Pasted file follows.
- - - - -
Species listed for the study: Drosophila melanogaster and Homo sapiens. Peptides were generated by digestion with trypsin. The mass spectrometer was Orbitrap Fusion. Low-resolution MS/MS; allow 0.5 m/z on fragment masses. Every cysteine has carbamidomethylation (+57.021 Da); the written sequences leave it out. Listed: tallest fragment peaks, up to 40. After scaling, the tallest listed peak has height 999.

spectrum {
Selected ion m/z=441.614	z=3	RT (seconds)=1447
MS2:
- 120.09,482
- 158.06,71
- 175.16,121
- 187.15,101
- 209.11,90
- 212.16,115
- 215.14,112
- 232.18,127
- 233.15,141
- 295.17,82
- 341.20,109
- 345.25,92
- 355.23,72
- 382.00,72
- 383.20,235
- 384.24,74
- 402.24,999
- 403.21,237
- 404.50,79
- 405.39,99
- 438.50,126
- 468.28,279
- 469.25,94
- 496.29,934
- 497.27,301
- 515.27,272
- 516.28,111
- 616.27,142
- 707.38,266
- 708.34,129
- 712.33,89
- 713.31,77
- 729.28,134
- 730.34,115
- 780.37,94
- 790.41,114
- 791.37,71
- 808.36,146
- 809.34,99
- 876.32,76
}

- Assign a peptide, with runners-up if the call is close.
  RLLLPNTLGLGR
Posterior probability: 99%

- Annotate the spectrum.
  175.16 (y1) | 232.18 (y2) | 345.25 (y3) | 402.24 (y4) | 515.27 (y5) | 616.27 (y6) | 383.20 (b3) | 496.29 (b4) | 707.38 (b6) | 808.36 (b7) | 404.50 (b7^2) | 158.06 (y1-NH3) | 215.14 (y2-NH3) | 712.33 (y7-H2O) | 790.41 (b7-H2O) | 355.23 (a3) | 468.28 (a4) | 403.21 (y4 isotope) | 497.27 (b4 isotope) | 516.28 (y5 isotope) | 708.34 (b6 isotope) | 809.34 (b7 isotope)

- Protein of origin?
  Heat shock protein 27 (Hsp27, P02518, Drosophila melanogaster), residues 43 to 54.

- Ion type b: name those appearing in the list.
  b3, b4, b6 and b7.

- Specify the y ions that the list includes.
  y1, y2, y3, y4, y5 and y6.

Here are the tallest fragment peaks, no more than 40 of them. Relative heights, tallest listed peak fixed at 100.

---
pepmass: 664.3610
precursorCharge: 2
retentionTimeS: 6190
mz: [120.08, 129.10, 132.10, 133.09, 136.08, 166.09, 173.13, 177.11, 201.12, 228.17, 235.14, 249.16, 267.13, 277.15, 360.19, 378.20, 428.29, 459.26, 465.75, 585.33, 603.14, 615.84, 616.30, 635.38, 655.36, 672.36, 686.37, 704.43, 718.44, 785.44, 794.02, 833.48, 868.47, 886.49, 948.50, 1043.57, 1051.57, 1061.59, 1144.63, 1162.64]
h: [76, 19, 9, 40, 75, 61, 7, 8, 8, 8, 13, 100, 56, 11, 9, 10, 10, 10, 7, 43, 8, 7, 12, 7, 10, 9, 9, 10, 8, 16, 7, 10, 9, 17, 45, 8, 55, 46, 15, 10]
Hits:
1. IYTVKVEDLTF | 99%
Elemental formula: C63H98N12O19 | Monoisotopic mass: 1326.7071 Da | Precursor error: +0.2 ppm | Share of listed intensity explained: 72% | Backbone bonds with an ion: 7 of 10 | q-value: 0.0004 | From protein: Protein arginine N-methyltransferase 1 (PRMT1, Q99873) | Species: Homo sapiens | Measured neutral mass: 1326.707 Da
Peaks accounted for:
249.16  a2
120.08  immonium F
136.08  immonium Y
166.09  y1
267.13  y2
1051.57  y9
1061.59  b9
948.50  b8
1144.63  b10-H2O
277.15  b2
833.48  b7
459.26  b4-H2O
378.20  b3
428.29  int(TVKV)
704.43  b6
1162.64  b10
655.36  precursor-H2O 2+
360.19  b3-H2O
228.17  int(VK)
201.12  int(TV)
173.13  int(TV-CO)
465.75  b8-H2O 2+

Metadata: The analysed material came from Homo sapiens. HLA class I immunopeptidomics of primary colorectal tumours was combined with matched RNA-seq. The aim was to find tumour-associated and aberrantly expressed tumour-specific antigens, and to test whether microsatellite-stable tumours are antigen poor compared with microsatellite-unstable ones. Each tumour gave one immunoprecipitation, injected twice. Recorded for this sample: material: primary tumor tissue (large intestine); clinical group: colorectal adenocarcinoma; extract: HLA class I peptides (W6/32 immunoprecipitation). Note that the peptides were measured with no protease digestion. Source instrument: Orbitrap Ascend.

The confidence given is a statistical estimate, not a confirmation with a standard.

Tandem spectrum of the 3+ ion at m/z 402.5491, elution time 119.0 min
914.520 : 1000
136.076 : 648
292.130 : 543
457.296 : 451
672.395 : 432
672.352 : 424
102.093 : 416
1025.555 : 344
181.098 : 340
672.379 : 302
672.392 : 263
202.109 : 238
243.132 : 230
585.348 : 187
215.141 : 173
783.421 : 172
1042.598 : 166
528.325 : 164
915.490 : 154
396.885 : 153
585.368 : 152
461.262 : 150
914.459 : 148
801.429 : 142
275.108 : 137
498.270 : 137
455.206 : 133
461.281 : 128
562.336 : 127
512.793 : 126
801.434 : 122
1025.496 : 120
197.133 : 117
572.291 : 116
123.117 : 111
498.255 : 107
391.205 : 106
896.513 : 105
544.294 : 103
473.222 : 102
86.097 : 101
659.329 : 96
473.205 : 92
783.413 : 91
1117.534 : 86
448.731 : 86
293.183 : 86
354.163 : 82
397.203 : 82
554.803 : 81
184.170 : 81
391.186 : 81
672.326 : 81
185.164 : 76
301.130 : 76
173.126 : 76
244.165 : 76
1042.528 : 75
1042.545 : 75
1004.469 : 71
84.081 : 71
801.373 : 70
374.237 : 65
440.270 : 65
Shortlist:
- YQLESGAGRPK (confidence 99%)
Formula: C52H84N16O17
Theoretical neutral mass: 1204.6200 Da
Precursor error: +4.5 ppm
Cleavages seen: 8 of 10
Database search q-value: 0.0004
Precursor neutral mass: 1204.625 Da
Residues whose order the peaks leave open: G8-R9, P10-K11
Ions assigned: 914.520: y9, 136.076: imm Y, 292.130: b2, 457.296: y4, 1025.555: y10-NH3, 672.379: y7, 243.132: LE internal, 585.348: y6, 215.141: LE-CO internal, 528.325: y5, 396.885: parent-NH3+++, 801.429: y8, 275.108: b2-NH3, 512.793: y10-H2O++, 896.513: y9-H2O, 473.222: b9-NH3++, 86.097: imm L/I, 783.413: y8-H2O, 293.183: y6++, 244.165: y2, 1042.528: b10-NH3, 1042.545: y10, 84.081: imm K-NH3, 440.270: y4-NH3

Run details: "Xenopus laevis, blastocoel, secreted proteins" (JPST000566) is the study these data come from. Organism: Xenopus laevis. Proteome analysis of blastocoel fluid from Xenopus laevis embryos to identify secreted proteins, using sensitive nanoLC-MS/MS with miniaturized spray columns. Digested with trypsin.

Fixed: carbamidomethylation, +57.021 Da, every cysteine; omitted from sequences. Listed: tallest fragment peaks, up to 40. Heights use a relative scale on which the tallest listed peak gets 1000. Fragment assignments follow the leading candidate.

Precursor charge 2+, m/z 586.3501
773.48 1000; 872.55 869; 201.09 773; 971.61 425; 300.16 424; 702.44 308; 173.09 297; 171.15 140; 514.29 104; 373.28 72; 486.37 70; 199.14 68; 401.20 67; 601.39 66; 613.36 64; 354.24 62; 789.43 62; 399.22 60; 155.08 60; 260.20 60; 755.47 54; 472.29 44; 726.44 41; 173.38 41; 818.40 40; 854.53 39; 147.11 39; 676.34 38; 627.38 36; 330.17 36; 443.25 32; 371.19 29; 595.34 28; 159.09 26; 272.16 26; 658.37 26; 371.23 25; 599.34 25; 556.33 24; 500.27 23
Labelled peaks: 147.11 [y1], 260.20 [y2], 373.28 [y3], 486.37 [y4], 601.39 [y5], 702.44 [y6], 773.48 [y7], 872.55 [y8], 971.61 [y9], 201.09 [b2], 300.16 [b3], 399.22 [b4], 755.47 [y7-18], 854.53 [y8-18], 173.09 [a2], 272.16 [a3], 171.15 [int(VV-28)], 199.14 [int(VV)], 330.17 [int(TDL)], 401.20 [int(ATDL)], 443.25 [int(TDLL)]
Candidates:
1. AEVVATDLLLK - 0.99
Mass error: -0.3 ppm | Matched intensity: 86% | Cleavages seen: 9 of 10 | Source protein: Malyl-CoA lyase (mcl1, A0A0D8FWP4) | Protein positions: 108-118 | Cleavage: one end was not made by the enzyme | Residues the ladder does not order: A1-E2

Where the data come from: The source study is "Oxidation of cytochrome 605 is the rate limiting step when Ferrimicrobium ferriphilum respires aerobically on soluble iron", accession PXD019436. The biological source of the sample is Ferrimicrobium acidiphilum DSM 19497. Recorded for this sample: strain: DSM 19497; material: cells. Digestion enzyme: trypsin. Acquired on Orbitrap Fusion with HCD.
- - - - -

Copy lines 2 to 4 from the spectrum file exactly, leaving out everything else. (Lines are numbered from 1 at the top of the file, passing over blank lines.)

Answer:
spectrum {
Selected ion m/z=441.614	z=3	RT (seconds)=1447
MS2: